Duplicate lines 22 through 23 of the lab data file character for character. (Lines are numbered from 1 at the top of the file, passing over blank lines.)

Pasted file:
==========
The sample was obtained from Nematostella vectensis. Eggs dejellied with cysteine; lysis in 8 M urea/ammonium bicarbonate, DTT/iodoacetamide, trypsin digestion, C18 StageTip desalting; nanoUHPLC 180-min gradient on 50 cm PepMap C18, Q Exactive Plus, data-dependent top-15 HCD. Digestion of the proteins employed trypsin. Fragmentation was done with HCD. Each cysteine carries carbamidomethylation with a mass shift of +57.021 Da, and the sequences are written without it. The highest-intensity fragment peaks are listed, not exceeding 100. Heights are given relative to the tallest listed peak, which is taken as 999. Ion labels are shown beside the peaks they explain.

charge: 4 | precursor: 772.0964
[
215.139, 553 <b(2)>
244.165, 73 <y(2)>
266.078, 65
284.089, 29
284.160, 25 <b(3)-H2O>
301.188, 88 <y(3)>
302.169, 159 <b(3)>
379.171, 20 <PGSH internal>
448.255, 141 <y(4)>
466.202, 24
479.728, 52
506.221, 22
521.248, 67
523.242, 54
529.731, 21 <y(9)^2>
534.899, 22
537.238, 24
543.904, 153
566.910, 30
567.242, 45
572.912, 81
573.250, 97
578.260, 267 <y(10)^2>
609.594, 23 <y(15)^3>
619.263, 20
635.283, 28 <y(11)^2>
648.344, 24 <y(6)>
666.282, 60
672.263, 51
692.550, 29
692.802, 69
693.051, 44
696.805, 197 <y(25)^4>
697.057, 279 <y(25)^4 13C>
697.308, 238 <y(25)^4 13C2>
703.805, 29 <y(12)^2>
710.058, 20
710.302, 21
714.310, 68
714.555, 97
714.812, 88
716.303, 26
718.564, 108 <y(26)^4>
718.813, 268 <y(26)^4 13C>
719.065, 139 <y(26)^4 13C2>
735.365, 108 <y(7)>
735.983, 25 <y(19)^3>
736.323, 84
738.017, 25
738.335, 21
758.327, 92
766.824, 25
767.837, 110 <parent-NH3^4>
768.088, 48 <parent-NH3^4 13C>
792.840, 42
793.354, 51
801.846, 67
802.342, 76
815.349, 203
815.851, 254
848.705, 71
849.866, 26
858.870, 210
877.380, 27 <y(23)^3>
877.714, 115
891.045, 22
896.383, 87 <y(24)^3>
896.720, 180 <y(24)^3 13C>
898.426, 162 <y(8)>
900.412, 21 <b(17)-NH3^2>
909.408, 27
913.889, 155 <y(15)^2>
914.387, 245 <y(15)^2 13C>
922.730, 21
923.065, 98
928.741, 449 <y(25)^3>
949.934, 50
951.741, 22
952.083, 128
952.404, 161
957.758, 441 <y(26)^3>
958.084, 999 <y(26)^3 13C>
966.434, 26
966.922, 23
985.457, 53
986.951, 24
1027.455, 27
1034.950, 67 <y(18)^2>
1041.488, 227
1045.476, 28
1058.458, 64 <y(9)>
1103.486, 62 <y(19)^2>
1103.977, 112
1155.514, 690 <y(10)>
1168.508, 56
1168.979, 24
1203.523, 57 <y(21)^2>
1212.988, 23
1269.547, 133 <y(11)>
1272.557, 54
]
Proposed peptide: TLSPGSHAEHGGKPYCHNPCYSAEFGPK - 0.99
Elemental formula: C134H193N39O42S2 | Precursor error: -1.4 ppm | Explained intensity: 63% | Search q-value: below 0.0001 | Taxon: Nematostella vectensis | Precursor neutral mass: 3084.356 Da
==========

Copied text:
566.910, 30
567.242, 45